The city of Minneapolis agreed on Friday to pay $27 million to the family of George Floyd, the Black man whose death set off months of protests after a video showed a white police officer kneeling on his neck.
The payment to settle the family’s lawsuit was among the largest of its kind, and it came as the officer, Derek Chauvin, was set to go on trial this month for charges including second-degree murder. As the settlement was announced by city officials and lawyers for Floyd’s family, Chauvin sat in a courtroom less than 1 mile away, where jurors were being selected for his trial.
Mayor Jacob Frey called the agreement a milestone for the city’s future. Ben Crump, the civil rights lawyer who is among those representing Floyd’s family, said it could set an example for other communities.
“After the eyes of the world rested on Minneapolis in its darkest hour, now the city can be a beacon of hope and light and change for cities across America and across the globe,” he said.
But legal experts said the agreement might make it even harder to seat an impartial jury in the case against Chauvin, which was already a challenge because of the attention given to Floyd’s death and the intense demonstrations that followed. In the first four days of jury selection this week, nearly all of the potential jurors said they had seen the video of his arrest, including all but one of the seven selected for the trial so far.
Mary Moriarty, the former chief public defender in Minneapolis, said that the timing could hardly be worse for the court case and that Chauvin’s lawyers might even ask for a mistrial.
She added that the defense team might have reason to worry that jurors’ views could be affected by the deal, if they saw it as an indication that Chauvin’s actions were inappropriate. Chauvin’s lawyer and a spokesman for the state attorney general’s office, which is prosecuting the case, did not respond to requests for comment. A spokeswoman for Minneapolis said the settlement was “independent and separate from the criminal trial underway.”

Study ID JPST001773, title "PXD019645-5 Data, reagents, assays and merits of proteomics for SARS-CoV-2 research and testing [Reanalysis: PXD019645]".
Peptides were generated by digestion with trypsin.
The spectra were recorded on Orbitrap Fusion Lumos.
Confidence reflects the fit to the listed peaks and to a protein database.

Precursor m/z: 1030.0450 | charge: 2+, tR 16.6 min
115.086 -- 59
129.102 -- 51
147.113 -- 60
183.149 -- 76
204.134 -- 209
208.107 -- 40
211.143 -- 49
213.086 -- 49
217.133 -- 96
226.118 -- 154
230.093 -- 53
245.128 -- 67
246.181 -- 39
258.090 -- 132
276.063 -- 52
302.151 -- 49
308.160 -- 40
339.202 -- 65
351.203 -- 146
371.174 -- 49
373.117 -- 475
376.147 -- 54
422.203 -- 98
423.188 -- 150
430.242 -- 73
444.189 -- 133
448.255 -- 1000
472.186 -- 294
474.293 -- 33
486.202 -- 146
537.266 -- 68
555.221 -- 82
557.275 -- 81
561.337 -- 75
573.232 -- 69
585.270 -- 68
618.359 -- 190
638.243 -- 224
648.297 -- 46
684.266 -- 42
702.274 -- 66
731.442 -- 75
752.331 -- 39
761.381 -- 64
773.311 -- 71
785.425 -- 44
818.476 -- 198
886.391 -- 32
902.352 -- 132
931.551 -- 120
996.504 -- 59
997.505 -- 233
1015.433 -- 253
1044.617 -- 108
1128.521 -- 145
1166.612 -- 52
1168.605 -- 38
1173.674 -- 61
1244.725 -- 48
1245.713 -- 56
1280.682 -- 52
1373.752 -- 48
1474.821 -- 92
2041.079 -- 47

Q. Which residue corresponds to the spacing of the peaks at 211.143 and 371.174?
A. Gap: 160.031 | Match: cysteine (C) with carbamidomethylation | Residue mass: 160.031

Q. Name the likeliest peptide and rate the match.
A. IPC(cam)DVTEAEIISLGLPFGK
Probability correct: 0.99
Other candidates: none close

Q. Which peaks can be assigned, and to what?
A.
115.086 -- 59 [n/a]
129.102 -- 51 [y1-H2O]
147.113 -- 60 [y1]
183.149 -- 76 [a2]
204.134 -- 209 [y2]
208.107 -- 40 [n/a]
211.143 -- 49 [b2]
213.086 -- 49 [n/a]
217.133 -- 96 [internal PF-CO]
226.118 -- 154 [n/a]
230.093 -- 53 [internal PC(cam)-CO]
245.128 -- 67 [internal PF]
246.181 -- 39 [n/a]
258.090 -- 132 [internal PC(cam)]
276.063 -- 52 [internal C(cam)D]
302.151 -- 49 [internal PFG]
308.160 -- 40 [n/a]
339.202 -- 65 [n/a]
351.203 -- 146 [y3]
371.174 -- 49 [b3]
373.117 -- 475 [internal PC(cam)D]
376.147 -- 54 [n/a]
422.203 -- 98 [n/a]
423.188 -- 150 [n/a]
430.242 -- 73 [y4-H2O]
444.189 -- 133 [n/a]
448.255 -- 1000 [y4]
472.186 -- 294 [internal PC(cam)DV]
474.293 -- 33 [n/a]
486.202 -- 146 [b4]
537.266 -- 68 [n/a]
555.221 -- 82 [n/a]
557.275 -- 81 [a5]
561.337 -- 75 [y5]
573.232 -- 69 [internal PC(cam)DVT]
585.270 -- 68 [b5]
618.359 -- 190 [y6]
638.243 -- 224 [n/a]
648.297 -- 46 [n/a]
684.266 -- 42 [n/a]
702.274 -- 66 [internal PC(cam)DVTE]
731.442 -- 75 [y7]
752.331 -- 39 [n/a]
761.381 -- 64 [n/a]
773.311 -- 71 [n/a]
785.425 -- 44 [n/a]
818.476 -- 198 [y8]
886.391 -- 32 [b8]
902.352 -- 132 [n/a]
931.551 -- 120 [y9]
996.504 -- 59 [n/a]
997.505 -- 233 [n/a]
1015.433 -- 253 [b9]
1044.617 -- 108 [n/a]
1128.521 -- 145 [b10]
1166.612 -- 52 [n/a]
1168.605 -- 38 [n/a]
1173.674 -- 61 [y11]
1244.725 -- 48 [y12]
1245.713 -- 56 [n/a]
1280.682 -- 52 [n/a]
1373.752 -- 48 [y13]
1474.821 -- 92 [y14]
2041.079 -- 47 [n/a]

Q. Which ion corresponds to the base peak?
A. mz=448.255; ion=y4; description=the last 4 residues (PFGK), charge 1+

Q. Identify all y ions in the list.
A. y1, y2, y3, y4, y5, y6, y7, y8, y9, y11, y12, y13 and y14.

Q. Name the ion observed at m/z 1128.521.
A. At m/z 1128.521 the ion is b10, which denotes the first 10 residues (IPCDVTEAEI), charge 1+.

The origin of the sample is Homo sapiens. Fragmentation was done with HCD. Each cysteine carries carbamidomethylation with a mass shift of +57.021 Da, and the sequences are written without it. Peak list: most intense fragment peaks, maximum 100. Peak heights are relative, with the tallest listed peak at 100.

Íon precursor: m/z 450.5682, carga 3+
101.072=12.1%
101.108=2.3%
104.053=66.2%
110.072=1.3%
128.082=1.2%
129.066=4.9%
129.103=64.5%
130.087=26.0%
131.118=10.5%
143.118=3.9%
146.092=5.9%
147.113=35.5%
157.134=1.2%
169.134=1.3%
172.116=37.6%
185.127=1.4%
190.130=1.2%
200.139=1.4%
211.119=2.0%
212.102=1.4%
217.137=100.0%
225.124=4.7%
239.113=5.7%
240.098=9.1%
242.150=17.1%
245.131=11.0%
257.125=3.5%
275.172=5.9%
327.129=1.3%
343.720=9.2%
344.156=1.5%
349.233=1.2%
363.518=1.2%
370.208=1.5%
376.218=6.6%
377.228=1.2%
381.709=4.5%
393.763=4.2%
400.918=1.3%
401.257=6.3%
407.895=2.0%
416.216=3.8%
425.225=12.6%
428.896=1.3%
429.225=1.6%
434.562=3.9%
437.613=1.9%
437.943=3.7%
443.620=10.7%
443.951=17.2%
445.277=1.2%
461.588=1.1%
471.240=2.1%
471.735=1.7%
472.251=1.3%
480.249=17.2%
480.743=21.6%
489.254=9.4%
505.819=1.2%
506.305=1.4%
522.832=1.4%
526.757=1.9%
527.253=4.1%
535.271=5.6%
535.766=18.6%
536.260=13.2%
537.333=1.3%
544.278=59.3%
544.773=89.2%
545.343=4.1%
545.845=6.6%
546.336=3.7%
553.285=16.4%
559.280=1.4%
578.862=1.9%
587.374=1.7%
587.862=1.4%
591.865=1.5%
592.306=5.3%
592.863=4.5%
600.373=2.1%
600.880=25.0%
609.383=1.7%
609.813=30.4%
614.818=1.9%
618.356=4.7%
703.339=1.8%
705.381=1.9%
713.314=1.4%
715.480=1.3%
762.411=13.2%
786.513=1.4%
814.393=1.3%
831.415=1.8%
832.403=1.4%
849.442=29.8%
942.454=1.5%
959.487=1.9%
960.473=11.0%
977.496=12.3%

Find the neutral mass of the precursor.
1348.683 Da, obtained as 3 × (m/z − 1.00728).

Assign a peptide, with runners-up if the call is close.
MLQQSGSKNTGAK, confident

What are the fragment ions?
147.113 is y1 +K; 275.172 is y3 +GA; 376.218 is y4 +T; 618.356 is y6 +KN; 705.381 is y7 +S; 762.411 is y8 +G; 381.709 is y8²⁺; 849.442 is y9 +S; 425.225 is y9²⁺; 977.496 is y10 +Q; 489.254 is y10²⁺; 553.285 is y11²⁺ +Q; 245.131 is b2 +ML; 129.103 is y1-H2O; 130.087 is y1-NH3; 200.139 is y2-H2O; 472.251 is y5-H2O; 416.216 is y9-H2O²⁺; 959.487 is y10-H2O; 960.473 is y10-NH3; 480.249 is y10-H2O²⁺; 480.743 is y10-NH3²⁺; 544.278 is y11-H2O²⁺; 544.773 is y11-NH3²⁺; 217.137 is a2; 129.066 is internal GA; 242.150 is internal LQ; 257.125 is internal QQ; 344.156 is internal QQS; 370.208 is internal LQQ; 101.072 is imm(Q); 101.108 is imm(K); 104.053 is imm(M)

The large payment was a sign of the magnitude of the response to Floyd’s death, which led to protests in hundreds of cities, changes in local and state laws and a reckoning over racism and police abuse. In Minneapolis, a police station and many businesses were burned over several nights of unrest.
At a news conference, Crump said the agreement would “allow healing to begin” in the city. He said the family had pledged to donate $500,000 to “lift up” the neighborhood around 38th Street and Chicago Avenue, the corner where the police confronted Floyd on May 25. The officers had arrived after a store clerk called 911 and said that Floyd had tried to pay with a fake $20 bill.
Frey said on Twitter that the agreement “reflects a shared commitment to advancing racial justice and a sustained push for progress.”
Some community members, however, were skeptical of his assertion.
“We haven’t even taken a step, let alone a mile, toward fundamentally changing this police force,” said D.A. Bullock, a filmmaker who lives in Minneapolis. “We’re just waiting for the next George Floyd to happen.”